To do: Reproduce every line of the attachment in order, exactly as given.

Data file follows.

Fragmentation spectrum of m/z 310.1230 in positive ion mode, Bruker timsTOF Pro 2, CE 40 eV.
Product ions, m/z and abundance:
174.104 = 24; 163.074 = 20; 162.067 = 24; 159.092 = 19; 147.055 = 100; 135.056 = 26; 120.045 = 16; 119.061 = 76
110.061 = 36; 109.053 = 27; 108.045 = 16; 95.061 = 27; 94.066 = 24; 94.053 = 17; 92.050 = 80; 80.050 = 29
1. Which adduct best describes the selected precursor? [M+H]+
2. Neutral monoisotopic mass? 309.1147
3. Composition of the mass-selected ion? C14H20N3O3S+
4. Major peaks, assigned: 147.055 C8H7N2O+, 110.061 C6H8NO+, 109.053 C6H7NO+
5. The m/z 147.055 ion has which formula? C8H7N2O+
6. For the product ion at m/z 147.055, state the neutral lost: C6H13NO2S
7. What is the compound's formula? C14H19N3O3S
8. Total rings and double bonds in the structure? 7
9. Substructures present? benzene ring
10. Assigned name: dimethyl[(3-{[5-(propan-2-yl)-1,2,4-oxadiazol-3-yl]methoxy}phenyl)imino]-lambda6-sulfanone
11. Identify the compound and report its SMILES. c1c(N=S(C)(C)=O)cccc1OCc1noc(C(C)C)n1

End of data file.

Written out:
Fragmentation spectrum of m/z 310.1230 in positive ion mode, Bruker timsTOF Pro 2, CE 40 eV.
Product ions, m/z and abundance:
174.104 = 24; 163.074 = 20; 162.067 = 24; 159.092 = 19; 147.055 = 100; 135.056 = 26; 120.045 = 16; 119.061 = 76
110.061 = 36; 109.053 = 27; 108.045 = 16; 95.061 = 27; 94.066 = 24; 94.053 = 17; 92.050 = 80; 80.050 = 29
1. Which adduct best describes the selected precursor? [M+H]+
2. Neutral monoisotopic mass? 309.1147
3. Composition of the mass-selected ion? C14H20N3O3S+
4. Major peaks, assigned: 147.055 C8H7N2O+, 110.061 C6H8NO+, 109.053 C6H7NO+
5. The m/z 147.055 ion has which formula? C8H7N2O+
6. For the product ion at m/z 147.055, state the neutral lost: C6H13NO2S
7. What is the compound's formula? C14H19N3O3S
8. Total rings and double bonds in the structure? 7
9. Substructures present? benzene ring
10. Assigned name: dimethyl[(3-{[5-(propan-2-yl)-1,2,4-oxadiazol-3-yl]methoxy}phenyl)imino]-lambda6-sulfanone
11. Identify the compound and report its SMILES. c1c(N=S(C)(C)=O)cccc1OCc1noc(C(C)C)n1